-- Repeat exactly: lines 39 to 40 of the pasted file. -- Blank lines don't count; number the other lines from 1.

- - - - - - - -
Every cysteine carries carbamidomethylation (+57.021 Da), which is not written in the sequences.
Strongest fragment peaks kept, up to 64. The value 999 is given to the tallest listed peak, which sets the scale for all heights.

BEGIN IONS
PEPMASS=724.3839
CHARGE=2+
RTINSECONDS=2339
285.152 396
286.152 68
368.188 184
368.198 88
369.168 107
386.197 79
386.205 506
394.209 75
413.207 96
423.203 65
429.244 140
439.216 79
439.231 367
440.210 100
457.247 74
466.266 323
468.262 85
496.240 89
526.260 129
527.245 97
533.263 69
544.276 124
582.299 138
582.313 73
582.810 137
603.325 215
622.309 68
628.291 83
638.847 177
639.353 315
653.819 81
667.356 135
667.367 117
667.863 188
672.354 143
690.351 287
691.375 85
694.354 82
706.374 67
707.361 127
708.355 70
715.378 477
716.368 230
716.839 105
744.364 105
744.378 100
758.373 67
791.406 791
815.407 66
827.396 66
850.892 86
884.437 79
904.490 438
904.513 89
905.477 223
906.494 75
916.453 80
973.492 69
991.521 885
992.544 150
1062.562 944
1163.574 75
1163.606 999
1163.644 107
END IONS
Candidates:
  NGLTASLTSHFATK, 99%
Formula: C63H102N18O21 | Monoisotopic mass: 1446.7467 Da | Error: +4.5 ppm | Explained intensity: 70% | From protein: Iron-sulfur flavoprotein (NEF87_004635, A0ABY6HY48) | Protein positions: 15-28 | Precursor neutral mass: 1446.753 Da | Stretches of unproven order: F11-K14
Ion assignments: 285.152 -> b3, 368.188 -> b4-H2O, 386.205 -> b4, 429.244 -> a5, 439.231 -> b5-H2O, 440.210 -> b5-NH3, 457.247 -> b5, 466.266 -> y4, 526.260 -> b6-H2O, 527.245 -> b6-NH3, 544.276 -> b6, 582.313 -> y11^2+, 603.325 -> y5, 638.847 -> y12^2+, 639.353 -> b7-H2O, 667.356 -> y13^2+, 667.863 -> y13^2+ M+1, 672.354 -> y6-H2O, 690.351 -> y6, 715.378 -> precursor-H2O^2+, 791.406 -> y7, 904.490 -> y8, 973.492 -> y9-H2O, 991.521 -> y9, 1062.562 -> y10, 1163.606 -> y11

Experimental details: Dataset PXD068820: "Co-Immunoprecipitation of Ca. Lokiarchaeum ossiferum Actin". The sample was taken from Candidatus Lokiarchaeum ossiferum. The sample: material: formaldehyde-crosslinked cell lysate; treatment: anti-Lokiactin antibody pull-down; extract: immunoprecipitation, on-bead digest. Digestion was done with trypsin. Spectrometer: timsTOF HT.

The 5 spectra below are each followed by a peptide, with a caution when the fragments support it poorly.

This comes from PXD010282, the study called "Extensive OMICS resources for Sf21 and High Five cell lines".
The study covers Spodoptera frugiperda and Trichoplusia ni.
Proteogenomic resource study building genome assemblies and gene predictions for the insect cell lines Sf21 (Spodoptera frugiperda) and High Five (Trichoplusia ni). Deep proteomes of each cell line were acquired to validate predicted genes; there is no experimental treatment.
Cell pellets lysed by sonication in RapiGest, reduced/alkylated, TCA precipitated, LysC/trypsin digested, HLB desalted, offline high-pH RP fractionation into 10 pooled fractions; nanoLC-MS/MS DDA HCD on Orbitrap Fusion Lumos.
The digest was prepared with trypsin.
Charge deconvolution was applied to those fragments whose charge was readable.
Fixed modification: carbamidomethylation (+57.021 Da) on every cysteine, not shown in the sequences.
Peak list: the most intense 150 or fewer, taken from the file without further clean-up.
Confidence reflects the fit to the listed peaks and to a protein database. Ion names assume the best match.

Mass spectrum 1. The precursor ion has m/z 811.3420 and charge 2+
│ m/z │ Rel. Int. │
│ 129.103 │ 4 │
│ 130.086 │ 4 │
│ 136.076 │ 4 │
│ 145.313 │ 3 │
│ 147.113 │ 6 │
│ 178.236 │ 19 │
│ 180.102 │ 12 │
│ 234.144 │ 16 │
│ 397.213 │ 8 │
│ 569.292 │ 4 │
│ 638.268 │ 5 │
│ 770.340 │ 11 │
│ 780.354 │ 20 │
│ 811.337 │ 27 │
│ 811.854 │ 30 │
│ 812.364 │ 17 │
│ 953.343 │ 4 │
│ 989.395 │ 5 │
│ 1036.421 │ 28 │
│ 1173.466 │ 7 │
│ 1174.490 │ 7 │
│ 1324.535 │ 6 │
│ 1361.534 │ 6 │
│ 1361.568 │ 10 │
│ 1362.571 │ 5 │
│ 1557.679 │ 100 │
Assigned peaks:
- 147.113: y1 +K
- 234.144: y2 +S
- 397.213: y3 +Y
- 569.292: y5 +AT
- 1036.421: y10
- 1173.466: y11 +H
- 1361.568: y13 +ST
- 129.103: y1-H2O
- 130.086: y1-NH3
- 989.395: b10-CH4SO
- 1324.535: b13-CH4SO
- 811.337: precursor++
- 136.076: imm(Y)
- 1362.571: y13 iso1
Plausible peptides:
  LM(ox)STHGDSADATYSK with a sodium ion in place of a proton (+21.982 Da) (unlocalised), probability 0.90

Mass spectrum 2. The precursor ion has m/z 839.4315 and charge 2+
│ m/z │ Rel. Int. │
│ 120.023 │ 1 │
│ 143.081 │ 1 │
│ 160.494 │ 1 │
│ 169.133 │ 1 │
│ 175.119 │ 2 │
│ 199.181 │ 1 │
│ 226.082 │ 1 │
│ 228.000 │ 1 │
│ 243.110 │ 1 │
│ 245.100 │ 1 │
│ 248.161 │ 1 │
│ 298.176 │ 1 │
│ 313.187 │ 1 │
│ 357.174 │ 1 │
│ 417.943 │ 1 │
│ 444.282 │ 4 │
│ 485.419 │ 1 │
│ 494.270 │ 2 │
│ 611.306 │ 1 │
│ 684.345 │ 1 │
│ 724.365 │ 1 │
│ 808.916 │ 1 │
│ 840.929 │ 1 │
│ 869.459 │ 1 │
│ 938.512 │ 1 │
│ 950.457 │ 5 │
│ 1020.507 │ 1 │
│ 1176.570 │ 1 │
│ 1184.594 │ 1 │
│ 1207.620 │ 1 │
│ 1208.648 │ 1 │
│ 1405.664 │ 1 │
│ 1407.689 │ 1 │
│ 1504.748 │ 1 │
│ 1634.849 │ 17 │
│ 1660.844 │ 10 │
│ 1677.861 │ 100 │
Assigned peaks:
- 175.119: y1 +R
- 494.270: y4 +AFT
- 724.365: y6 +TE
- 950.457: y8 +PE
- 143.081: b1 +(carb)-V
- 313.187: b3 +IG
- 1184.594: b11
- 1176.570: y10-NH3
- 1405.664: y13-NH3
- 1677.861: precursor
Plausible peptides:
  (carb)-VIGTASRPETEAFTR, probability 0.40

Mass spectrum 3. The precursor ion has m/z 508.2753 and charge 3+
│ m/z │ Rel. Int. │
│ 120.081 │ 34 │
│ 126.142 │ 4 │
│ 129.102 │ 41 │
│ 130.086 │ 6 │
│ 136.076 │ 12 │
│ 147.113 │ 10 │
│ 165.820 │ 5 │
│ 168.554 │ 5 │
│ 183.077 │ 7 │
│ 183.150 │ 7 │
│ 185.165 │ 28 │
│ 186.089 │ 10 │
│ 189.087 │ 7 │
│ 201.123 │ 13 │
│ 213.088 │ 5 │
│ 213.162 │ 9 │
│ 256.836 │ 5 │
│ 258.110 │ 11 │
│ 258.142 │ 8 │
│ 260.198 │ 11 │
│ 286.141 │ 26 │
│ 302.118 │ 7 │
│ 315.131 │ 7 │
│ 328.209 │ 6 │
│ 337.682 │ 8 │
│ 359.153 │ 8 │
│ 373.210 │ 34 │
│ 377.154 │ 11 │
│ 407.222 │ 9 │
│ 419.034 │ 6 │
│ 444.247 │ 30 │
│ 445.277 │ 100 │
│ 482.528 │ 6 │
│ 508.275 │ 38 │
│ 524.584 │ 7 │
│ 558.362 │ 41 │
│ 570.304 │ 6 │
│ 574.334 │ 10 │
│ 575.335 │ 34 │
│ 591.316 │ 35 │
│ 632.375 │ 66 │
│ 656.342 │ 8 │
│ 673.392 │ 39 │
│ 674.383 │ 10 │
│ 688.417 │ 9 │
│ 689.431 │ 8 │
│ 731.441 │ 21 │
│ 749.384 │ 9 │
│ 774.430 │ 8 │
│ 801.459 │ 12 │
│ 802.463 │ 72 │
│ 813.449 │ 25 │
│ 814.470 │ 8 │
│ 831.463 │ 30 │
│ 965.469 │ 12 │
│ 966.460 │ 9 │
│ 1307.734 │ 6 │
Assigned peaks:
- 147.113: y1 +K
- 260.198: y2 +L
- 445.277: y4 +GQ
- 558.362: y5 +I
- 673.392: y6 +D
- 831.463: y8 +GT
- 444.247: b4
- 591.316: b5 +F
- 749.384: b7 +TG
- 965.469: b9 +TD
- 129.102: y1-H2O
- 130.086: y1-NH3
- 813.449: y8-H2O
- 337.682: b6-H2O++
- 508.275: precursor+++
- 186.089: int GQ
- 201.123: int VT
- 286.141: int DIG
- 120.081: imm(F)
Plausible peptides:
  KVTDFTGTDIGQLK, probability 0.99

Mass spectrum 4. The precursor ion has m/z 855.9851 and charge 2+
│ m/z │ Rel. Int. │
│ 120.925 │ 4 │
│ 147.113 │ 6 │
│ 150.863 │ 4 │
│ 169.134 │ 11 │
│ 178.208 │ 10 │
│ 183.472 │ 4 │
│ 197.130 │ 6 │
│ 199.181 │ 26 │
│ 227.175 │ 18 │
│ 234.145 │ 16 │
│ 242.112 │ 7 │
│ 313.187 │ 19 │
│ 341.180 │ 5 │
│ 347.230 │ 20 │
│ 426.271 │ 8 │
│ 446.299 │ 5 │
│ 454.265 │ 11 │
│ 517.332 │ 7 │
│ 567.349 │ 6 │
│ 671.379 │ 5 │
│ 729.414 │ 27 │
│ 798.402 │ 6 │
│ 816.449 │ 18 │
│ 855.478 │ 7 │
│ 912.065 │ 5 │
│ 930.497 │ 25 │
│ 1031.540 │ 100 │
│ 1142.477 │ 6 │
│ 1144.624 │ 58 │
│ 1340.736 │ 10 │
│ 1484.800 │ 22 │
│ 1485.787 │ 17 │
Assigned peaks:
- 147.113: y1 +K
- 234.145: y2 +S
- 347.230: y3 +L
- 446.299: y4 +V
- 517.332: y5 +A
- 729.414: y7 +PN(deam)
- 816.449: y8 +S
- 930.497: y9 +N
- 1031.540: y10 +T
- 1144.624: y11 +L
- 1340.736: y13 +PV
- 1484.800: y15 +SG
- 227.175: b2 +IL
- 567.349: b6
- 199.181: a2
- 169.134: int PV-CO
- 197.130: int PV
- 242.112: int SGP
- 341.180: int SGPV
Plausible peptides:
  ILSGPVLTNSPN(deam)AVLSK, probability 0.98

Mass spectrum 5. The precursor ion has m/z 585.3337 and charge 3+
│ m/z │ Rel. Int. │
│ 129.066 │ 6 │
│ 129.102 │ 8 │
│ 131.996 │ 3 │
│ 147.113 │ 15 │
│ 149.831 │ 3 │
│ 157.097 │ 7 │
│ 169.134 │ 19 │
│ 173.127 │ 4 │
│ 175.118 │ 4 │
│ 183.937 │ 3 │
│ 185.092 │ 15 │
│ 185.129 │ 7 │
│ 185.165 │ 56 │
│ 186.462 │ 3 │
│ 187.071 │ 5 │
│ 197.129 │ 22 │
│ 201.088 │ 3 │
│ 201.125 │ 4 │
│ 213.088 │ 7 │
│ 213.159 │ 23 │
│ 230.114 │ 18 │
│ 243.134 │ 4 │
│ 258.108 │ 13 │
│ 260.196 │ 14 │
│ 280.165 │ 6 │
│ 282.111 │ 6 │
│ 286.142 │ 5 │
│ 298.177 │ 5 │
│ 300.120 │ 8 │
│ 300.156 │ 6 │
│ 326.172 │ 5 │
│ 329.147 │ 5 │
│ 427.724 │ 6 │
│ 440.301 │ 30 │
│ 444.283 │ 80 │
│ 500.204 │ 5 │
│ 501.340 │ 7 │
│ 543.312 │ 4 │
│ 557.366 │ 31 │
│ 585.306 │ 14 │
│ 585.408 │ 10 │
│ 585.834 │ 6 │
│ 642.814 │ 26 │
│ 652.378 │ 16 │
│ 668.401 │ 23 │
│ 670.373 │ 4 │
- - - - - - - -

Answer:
667.367 117
667.863 188